Canadian Housing Statistics Program (CHSP)
Detailed information for 2018
The Canadian Housing Statistics Program will provide comprehensive information to monitor and analyze the Canadian housing market. Descriptive variables in the database include property characteristics, (e.g. structure type, period of construction, location), and property owner characteristics (e.g. demographics and residency status). Additional property characteristics and owner characteristics will be added in the future.
Data release - December 11, 2018 (First in a series of releases for Nova Scotia, Ontario and British Columbia.)
Statistics Canada was mandated to create a dynamic residential property database: a comprehensive repository of data that covers numerous aspects of the housing sector. The database, under the responsibility of the Canadian Housing Statistics Program (CHSP), will ultimately include all residential properties in Canada.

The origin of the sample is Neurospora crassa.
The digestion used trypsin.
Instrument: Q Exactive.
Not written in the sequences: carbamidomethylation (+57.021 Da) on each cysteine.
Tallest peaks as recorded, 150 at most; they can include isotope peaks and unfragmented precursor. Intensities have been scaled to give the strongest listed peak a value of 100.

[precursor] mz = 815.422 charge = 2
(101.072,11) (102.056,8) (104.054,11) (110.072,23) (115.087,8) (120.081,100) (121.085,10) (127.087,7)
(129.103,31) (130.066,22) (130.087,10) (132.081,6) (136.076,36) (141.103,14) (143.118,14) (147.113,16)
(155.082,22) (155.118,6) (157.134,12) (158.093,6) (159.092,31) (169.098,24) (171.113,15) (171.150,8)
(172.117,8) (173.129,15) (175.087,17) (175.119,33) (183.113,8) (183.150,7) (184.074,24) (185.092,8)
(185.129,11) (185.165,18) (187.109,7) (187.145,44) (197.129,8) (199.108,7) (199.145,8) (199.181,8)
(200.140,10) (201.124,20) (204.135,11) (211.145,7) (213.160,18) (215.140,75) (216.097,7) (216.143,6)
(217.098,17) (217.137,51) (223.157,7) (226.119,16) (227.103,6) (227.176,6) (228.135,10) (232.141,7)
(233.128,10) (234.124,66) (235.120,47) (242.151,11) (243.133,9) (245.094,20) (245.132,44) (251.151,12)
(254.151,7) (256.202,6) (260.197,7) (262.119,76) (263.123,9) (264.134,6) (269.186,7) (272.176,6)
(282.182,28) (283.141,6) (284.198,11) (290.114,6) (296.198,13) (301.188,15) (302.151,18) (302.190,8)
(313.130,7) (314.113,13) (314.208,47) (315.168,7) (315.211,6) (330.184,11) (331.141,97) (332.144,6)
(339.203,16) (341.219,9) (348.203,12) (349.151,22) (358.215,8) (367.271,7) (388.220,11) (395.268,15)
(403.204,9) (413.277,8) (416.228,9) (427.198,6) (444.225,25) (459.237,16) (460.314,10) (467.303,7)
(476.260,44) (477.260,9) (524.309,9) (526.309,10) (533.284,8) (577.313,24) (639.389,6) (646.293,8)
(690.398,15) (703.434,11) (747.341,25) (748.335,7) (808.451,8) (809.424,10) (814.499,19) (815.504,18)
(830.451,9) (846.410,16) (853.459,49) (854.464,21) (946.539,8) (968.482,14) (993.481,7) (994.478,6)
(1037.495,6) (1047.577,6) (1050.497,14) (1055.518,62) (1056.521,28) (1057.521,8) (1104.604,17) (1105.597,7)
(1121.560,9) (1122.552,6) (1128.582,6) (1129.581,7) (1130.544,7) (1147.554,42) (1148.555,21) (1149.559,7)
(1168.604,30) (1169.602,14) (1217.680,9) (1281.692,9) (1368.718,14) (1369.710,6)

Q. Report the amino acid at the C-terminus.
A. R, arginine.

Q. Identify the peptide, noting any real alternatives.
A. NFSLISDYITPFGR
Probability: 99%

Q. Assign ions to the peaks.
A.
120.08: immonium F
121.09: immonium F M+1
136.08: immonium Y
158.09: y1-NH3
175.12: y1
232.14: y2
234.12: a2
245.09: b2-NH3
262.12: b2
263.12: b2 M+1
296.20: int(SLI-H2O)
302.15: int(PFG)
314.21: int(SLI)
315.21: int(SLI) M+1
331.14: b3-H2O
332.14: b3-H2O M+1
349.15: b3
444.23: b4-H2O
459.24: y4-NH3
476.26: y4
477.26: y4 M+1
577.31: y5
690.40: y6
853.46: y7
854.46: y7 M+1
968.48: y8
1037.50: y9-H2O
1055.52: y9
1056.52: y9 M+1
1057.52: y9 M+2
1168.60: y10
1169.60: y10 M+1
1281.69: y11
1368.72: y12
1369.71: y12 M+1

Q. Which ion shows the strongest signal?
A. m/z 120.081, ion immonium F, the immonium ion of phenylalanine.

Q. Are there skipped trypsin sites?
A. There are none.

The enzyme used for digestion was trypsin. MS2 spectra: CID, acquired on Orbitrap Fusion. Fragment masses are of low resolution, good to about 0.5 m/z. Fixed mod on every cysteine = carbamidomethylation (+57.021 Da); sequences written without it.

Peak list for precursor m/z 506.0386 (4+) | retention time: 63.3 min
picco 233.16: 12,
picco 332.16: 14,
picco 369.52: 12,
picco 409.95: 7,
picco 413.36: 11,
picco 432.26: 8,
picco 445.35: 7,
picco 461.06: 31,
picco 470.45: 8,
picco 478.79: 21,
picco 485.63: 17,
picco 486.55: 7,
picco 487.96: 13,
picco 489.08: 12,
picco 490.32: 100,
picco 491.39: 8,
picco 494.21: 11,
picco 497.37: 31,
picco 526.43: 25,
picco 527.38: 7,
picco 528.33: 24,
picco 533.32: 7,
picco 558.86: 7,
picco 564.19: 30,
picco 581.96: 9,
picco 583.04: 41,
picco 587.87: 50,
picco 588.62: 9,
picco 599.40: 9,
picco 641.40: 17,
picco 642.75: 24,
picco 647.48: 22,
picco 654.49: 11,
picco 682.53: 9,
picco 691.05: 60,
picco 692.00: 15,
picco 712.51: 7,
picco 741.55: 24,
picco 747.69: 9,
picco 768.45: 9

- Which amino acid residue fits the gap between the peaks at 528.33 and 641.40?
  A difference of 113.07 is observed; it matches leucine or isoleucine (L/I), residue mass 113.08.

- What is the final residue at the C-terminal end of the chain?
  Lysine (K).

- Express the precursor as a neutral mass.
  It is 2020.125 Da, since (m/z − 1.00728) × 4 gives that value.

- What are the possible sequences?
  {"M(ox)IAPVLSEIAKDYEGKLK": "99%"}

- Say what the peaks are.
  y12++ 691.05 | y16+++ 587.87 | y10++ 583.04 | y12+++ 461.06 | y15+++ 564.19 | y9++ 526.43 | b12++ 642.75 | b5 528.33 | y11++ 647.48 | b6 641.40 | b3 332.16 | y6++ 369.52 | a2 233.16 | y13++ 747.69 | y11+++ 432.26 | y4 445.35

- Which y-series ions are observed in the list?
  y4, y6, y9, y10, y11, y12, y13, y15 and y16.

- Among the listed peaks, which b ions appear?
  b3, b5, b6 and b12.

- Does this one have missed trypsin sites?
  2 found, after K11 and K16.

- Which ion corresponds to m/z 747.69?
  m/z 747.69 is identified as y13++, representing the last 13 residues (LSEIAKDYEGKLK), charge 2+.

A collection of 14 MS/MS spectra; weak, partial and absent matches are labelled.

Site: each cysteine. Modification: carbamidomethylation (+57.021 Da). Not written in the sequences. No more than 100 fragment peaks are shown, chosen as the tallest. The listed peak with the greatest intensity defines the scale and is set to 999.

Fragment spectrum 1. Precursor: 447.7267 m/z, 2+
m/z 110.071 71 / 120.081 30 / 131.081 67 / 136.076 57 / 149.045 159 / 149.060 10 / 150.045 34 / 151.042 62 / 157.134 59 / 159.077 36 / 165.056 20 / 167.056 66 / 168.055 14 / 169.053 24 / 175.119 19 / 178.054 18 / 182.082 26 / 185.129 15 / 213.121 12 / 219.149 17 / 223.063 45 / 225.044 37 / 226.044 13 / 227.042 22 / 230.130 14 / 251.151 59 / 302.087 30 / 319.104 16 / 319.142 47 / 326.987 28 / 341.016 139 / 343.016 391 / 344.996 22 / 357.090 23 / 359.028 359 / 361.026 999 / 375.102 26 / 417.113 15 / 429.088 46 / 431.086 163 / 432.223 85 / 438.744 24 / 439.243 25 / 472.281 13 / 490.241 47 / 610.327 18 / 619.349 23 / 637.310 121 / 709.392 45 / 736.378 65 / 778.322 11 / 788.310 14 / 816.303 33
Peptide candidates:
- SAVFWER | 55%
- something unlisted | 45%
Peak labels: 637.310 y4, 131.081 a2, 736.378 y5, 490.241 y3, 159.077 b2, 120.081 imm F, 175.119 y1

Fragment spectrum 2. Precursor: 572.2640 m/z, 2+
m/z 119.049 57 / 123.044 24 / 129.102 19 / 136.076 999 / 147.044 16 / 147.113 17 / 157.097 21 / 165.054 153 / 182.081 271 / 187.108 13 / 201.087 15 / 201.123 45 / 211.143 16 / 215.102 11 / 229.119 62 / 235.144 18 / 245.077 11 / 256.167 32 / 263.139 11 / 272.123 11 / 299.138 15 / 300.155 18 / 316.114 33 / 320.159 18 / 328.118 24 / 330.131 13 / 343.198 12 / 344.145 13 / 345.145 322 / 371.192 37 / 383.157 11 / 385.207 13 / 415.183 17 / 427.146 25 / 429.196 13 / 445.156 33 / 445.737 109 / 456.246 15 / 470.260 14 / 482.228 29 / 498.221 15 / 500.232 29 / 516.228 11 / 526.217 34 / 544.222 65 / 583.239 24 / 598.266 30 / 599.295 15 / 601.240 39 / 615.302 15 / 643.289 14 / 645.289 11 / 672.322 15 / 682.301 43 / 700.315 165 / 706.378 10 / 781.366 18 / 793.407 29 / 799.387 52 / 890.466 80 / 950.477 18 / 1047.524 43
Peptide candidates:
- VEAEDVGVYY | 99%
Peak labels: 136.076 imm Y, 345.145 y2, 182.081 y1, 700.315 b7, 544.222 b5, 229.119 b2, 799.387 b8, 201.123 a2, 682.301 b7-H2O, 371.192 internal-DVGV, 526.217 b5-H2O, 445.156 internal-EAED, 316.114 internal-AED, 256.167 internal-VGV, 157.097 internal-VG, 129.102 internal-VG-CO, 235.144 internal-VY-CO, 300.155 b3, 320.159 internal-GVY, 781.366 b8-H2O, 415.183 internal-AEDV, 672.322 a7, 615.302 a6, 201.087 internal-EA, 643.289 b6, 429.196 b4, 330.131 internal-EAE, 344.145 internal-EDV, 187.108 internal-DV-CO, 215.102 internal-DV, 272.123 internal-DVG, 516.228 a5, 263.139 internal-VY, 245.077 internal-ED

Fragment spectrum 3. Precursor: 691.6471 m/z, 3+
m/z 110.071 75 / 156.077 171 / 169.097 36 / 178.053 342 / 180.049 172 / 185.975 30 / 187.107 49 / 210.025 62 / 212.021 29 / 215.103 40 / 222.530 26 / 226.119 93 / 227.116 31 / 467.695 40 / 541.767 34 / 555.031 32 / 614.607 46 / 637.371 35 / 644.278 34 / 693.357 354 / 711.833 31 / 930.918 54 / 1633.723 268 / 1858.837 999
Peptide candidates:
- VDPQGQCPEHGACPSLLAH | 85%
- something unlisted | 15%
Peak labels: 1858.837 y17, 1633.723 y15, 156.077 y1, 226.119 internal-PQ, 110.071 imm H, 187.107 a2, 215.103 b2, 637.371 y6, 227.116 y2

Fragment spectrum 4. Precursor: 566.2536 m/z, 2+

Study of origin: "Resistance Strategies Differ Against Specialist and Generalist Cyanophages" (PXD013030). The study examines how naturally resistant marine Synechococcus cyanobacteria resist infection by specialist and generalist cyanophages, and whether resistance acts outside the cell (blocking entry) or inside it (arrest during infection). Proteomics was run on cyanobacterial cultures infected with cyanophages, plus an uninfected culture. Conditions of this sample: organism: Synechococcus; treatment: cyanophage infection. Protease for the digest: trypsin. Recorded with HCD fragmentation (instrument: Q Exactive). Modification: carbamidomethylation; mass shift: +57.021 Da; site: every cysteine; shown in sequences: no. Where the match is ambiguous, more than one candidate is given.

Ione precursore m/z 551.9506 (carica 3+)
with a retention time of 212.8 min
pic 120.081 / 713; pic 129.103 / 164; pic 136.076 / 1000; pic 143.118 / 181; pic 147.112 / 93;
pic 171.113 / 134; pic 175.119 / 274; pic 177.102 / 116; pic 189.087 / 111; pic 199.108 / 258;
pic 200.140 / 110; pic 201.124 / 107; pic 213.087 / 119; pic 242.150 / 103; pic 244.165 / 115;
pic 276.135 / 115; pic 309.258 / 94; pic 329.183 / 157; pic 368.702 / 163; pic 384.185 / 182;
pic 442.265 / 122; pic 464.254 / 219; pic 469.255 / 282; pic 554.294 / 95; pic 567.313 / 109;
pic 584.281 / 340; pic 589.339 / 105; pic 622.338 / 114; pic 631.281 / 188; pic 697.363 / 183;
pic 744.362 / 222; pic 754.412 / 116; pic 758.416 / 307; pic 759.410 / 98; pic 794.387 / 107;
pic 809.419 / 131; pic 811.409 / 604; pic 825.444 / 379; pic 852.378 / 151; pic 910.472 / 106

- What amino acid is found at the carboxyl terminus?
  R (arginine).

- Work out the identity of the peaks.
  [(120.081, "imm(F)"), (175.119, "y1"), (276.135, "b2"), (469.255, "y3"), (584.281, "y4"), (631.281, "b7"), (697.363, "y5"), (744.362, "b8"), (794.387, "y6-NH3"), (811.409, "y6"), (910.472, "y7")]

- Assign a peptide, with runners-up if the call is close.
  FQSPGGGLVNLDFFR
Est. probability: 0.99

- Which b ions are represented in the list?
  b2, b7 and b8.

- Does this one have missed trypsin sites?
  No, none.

The CHSP residential property database was developed by combining data from multiple sources (e.g. property assessment rolls, land titles, Census of Population, etc.) and provides detailed information at the property and owner levels.
The database, initialized in 2017, continues to be expanded with new geographies and variables and is expected to contain information for all properties in every census subdivision nationwide by December 2022.
Statistics Canada and the Canadian Mortgage and Housing Corporation (CMHC) are working closely together on various housing-related programs and initiatives which help support the CMHC's National Housing Strategy.
Collection period: Ongoing
- Business, consumer and property services
- Families, households and housing
- Housing and dwelling characteristics
- Rental and leasing and real estate
Data sources and methodology